I believe God is big and cannot be boxed in or understood fully. Our best guesses are just guesses. I believe he is present in churches, and gardens and temples and living rooms and mosques and wherever people who are really looking for him are.
And there’s a lot more…
But like Socrates,I really know one thing: that I know nothing. Like Paul, I know nothing but Jesus and his death.
None of these are new ideas, and I’m not alone in believing them. I know people will disagree with many of them…
So is Jesus enough?
Because I’m tired of hiding what I believe. But I’m also tired of defending what I believe. I don’t mind talking about it. I do talk happily about it with people who want to talk - other kids with pieces of the puzzle and a curiosity about the bigger picture. But if you’ve got the complete picture already sorted out, and I’m just messing it up… If I “can’t be a Christian and believe x” around you, if I am a heretic or false teacher, I’m sorry. I’m a messy puzzle player, I can’t help it. I don’t see the finished picture you see. I just can’t hide the truth anymore. And I don’t want to fight or defend anymore. If I am not welcome, I will go.
If I can’t believe X and be a Christian, I won’t. I don’t need to have the label. And I can’t pretend in order to fit in. It’s exhausting. I’ll love God and Jesus and keep doing my best. And if the church feels threatened by me, that’s ok. Church is not found in four walls but in friendships and dinners and laughter and conversations with people who don’t mind my messy ways.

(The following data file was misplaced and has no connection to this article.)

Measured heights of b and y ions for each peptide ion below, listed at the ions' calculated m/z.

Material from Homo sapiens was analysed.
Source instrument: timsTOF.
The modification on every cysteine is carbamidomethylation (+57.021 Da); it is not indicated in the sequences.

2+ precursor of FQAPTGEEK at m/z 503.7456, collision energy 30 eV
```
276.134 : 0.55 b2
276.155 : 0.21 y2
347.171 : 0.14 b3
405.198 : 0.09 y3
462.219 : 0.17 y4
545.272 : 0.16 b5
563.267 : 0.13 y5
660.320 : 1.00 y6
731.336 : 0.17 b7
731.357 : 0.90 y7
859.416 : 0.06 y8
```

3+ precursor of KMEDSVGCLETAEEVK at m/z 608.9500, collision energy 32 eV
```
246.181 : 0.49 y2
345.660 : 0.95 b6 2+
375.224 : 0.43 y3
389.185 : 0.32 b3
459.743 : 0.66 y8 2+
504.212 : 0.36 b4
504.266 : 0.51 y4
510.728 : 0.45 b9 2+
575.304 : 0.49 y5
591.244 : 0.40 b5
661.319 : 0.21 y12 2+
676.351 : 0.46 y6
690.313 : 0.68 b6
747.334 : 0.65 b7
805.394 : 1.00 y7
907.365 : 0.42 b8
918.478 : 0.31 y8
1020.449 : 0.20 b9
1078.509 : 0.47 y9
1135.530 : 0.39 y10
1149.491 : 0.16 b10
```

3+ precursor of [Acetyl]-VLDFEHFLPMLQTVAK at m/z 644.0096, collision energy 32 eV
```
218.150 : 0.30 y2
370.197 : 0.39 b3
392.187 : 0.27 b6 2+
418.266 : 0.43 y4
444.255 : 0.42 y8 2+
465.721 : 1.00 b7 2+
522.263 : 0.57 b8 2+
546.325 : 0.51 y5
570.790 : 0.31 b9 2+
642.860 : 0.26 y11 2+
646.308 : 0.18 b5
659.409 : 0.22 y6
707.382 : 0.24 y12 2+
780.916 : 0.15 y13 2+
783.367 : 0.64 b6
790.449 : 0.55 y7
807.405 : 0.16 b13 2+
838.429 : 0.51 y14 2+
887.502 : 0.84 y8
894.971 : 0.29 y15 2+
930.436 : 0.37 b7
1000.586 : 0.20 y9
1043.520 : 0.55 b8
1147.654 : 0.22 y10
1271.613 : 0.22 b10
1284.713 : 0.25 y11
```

So this is my confession of feeling tired and a bit unwelcome. A bit cynical and a bit scared. And it probably has a lot more to do with me and my hang ups and insecurities than it does with anyone else. But it’s how I feel…the reality of what actually is. The truth.
Mind your words…
It’s funny how specific stories from your childhood stick with you through the years. I often recall a conversation that happened as my mother was driving my younger brother and I home from school, slowly easing through afternoon traffic. I couldn’t have been older than 9 or so and my brother a couple of years younger. Ever inquisitive, my brother spotted some contraption along the way and needed to find out more;